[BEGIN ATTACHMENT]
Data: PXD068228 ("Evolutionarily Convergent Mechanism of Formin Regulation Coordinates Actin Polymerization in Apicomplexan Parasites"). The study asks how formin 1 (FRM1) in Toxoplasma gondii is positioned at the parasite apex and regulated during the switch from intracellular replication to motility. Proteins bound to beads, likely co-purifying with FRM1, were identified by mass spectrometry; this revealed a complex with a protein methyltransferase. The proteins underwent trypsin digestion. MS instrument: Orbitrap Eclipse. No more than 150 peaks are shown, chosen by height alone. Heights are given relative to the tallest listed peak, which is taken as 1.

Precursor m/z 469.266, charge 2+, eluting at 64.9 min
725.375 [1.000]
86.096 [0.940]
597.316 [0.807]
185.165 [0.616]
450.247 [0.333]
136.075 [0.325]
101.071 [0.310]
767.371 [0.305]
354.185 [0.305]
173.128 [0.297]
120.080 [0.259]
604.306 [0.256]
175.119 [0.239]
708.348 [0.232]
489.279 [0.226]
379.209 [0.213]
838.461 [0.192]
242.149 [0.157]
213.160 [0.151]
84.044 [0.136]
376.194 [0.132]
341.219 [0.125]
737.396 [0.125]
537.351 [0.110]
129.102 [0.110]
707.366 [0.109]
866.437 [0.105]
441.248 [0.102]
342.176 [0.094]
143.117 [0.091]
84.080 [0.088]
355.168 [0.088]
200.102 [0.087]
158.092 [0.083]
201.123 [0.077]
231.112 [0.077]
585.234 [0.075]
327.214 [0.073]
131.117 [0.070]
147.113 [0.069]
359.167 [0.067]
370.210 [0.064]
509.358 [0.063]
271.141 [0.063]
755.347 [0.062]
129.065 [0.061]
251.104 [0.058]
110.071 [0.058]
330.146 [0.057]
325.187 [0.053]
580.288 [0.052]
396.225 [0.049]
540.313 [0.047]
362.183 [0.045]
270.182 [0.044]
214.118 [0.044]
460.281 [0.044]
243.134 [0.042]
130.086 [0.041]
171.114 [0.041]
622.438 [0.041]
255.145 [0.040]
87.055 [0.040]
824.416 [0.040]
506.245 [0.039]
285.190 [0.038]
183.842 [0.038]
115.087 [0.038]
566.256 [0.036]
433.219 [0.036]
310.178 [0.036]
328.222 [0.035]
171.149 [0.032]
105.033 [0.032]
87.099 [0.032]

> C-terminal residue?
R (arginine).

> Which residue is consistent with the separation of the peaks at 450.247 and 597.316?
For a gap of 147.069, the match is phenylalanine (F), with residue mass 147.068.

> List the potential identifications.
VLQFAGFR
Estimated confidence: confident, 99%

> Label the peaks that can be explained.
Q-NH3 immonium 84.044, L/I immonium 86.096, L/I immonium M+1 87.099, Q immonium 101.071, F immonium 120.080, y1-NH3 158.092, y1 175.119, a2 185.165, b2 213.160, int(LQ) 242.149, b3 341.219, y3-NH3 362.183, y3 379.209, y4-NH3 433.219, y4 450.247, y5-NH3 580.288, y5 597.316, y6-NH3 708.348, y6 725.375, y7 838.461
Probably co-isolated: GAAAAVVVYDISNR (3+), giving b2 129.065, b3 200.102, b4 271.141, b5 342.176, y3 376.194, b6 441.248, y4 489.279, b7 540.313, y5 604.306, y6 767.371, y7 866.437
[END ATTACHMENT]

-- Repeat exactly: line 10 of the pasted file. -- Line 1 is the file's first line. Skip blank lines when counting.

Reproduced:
767.371 [0.305]